Isolate RNA using a commercial kit such as Qiagen RNeasy Mini Kit or RNeasy Protect Bacteria Mini Kit. Organoid–bacteria cocultures can be harvested by directly lysing the domes with Trizol or RLT lysis buffers.

  2. 64

    Treat samples with RNAse-free DNAse to remove any residual DNA contamination.

    Critical step

    If bacterial RNA is isolated, proper lysis of bacterial cell walls is critical for good isolation yield. Importantly, Gram+ bacteria require a more extensive lysis than Gram microbes. Extensive DNAse treatment to remove any genomic DNA content is particularly important for bacterial samples owing to their lack of intronic material, which hampers distinguishing between genomic and transcriptomic amplification.

(Optional) Assessment of mutational effects

Timing ~3 d hands-on time, ~40 d in total


Detecting mutational effects of bacteria in organoids requires starting with a clonal organoid line, followed by a second clonal expansion step after exposure. Comparing the genomes of both clonal lines before and after the exposure allows the analysis of mutations occurring in individual cells during the coculture.

  1. 65

    Inject organoids with bacteria as described in Steps 22–26..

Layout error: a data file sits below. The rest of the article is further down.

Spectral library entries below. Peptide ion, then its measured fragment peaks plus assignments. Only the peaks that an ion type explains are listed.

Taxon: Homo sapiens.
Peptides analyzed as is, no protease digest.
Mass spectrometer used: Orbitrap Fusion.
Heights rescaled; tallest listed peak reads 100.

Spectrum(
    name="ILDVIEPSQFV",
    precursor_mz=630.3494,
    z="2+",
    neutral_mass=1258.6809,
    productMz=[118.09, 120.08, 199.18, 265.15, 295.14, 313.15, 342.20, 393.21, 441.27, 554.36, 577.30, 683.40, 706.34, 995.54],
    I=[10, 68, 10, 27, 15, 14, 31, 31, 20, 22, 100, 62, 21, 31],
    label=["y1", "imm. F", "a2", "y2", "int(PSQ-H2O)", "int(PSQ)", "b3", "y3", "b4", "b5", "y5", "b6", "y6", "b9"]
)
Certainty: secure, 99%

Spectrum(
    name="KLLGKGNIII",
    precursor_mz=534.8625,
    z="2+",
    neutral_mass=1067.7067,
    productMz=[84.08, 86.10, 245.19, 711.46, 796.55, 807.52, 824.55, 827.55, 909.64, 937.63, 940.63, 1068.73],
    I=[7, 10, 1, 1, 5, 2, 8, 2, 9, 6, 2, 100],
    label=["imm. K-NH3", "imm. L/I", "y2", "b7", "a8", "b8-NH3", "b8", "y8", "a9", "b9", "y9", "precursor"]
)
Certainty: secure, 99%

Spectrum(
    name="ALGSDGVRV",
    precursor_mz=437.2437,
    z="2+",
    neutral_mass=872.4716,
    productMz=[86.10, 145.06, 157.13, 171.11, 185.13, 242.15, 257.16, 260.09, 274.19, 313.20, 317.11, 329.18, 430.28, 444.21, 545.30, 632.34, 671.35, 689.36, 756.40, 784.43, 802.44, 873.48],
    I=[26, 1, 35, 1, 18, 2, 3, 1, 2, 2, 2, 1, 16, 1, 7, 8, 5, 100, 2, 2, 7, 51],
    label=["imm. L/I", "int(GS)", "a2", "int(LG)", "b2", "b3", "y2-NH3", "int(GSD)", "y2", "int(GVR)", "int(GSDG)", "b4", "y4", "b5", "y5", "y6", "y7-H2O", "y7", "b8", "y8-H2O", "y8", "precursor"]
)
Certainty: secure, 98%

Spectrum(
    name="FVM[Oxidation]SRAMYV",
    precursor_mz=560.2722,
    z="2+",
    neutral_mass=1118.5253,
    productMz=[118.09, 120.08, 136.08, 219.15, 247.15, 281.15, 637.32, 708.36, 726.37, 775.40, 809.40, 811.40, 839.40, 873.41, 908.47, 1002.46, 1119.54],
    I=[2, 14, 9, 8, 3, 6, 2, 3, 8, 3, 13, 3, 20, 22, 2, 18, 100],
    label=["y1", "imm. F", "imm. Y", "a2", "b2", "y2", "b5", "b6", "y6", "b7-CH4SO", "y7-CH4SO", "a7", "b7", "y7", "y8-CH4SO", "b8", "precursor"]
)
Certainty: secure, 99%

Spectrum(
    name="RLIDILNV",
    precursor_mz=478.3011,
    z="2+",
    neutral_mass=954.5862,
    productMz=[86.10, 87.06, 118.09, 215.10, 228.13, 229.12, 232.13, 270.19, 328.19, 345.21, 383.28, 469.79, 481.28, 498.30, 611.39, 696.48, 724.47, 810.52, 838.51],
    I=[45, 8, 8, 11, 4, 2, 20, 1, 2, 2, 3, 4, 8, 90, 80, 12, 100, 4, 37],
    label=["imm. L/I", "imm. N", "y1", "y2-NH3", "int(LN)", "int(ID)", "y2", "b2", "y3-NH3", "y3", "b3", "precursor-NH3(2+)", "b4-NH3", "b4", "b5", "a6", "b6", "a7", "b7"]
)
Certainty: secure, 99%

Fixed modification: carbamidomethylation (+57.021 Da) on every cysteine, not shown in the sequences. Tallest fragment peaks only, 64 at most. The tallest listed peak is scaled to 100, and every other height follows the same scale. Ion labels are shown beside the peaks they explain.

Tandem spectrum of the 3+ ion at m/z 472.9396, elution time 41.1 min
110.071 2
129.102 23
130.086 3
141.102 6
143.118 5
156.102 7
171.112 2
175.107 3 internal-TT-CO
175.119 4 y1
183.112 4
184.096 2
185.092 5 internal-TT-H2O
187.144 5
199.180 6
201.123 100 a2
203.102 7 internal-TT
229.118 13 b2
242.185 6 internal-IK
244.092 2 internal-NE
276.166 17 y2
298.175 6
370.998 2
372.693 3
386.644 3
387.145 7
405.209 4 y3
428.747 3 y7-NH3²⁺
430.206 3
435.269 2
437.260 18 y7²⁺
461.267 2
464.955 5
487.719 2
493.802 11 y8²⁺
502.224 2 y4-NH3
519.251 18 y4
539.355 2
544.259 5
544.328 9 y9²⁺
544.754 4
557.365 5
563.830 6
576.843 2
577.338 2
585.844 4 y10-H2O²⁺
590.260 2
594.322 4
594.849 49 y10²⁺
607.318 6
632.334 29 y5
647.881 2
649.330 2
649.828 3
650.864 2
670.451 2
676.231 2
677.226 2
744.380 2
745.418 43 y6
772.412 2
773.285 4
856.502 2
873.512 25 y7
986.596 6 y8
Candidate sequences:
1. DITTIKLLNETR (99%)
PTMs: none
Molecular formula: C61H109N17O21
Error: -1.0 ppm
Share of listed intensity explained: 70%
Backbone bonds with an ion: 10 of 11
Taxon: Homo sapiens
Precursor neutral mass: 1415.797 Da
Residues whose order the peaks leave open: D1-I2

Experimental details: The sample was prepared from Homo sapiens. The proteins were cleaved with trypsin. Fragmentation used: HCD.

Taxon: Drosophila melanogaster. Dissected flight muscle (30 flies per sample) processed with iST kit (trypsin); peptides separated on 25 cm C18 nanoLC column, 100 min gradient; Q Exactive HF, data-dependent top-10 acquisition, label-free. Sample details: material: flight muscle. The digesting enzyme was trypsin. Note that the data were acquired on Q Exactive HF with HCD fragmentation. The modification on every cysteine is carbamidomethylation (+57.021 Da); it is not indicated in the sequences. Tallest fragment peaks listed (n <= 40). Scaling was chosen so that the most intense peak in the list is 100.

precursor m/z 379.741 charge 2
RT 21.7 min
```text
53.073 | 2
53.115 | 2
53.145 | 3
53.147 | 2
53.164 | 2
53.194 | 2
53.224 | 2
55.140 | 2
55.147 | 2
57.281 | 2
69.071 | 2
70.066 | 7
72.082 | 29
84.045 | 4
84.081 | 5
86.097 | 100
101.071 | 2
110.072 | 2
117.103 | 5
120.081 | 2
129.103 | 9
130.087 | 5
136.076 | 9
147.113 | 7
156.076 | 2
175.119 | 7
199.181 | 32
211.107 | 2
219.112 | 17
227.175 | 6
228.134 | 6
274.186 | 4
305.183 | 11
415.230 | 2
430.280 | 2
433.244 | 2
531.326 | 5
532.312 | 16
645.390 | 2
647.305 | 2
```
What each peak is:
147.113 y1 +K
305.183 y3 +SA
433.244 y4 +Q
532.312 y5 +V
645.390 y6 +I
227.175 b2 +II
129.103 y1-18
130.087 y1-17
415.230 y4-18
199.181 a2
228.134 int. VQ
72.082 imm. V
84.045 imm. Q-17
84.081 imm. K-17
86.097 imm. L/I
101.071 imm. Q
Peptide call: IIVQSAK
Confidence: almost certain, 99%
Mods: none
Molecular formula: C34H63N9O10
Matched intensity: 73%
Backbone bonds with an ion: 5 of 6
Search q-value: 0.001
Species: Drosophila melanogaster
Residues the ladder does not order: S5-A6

2. 66

    Assess organoid cell viability (Steps 38–42) after 1–7 d of coculture at different starting MOIs, which helps to establish a coculture MOI and timeframe suitable for detecting a mutagenic effect. A slight viability decrease (>10% and <50%) is a good indicator for acceptable genotoxicity for a long-term coculture.

  3. 67

    Using the parameters established in Step 67, inject organoids as described in Steps 22–26.

  4. 68

    After a suitable coculture duration (typically 3 d), kill bacteria by adding 100 mg/mL primocin.

  5. 69

    Let organoids recover from the exposure for 4 d.

    Critical step

    Premature passage of organoids after coculture can result in drastically reduced organoid viability.

  6. 70

    Passage organoids, and allow them to grow to injectable size again.

  7. 71

    Repeat Steps 68–71 at least two further times to allow mutations to accumulate.

  8. 72

    Trypsinize organoids to single cells as described before16 (basic protocol 5).

  9. 73